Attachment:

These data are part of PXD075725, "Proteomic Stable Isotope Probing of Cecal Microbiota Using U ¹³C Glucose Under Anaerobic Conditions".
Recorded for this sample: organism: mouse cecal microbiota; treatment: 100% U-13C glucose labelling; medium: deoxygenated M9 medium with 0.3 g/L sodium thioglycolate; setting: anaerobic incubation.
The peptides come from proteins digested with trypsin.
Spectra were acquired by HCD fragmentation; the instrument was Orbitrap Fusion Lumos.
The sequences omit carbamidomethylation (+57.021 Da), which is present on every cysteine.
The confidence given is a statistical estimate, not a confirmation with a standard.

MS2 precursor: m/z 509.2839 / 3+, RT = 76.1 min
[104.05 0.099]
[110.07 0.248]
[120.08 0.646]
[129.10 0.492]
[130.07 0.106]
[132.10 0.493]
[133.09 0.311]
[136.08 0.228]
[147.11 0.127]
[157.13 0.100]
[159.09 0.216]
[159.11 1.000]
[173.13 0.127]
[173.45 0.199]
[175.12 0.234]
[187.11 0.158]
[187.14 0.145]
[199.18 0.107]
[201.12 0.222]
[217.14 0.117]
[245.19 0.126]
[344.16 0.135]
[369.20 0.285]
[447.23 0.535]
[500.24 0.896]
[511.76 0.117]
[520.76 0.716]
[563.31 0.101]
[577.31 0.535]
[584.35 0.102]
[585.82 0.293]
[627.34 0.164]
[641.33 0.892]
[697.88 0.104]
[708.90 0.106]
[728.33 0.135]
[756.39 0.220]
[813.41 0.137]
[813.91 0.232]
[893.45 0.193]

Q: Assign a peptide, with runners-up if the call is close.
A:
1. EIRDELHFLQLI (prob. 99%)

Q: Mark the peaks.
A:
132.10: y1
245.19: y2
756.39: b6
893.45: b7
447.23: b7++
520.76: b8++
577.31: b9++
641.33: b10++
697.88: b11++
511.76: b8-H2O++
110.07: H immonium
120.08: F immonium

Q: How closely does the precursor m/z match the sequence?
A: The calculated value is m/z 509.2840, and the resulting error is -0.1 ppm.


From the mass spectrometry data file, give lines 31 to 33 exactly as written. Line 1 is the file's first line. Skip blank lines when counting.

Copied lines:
[447.23 0.535]
[500.24 0.896]
[511.76 0.117]